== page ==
March 29, 1999
HOG INDUSTRY TO EMERGE FROM PRICE
Hog prices will continue to recover
from their depression-era depths throughout 1999 and into 2000.
Supplies of hogs will begin to drop below year-earlier levels
by June, with more dramatic drops expected by the fall. Hog producers
can finally expect to see a return to breakeven prices in May,
with positive returns evident this summer and fall.
The USDAs March Hogs and
Pigs report shows that the number of market animals will be
up about 2 percent in April, will drop to unchanged in May, and
be about 2 percent below year-earlier numbers from June through
August. The anticipation of smaller pork supplies should help
stimulate a strong spring price rally. Hog prices should move
from near $30s per hundredweight in early April to the higher
$30s by early summer. With the cost of production expected to
be in the $36 to $38 range, the industry will finally get back
to breakeven prices sometime during the month of May. If producers
have survived to this point, they have likely made it through
the price depression.
On the opposite side are those who
were not able to withstand the ravages of the winter market. The
March report does not provide the number of producers that have
dropped out of production, but it does show a huge reduction in
breeding herd numbers, as many producers liquidated, or reduced,
their breeding herds.
Perhaps the most encouraging indication
in the current report is that hog producers are responding in
a traditional manner to economic losses. Many felt that the industry
is now dominated by larger producers who would hesitate to reduce
production when times were difficult. If so, downward adjustment
in the size of the breeding herd would be slow, if it occurred
at all. In essence, this line of reasoning suggested there is
no longer a hog cycle, meaning the industry would have difficulty
returning to profitability, and a long and pervasive period of
losses would ensue. This report provides solid evidence that the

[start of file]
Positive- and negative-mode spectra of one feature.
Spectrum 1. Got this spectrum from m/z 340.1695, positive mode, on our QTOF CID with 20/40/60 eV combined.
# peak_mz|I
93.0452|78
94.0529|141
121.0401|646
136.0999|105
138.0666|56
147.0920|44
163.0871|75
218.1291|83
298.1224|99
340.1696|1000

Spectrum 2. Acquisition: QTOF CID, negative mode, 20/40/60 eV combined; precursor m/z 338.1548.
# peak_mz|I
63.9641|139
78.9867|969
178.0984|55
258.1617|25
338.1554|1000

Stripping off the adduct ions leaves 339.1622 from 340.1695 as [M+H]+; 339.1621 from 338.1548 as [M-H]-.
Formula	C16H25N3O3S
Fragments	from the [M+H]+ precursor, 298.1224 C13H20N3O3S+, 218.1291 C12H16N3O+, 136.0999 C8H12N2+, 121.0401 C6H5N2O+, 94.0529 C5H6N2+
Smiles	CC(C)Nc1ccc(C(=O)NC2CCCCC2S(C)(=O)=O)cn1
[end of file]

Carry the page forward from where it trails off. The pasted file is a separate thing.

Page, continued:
hog production cycle is still alive.
The decline in breeding herd numbers
is especially vivid when viewed in terms of individual states.
Of the 17 major reporting states, numbers were unchanged or down
in 16 states. Only Oklahoma, where Seaboard continues to build,
had any increase in the breeding herd. The razing of breeding
herds was particularly noticeable in the Midwest, where six of
the 17 major states had double-digit declines in breeding herds,
including: Wisconsin (19 percent); Illinois, Kansas, and Michigan
(15 percent); South Dakota (13 percent); and Indiana (11 percent).
Also with large reductions in breeding herds were Ohio and Kentucky
(7 percent); Iowa and Minnesota (6 percent); and North Carolina
(5 percent). The smaller breeding herd in North Carolina was the
first year-over-year decline this decade.
A declining breeding herd inventory
means smaller farrowings this year. Producers reported that their
intentions were to farrow 7 percent fewer sows this spring and
summer. If this liquidation follows a traditional cycle, the breeding
herd can be expected to continue to drop over the next year, reaching
its lowest level in March 2000. This would mean that hog prices
would continue to improve throughout 1999 and reach their highest
levels on this cycle in the summer or early fall of 2000. Hog
prices should move from near $30s in early April, to the mid $30s
by the end of the month, and to the higher $30s by June 1. Summer
prices are expected to be in the very high $30s, with some daily
tops over $40s per hundredweight. Supplies will continue to drop
more sharply into the fourth quarter, when prices are expected
to average in the low $40s. Continuation of smaller supplies appears
to be likely for the first quarter of 2000, when prices should
be able to maintain the lower $40s. Summer 2000 prices could move
sharply higher, at least into the higher $40s, with chances for
hog prices to stretch above $50s for the first time since August
The first order of business for
most hog producers is to stabilize their financial condition.
The industry has experienced losses since December of 1997. By
the end of April 1999, cumulative losses will have amounted to
an estimated $400 per sow, or $40,000 for a 100 sow operation,
and around $200,000 for a 500 sow operation. Secondly, most will
want to avoid major new investments in the industry until the
total implications of the fallout are evident. This means waiting
until at least mid-2000 to see if hog prices can recover to profitable
levels, and to see if large corporate operations continue their
appetite for expansion. The greatest fear now for many family
hog farm owners is that very large hog producers will continue
to expand production in order to gain market share for the longer
run. If so, a period of pervasive low prices could result.
Issued by Chris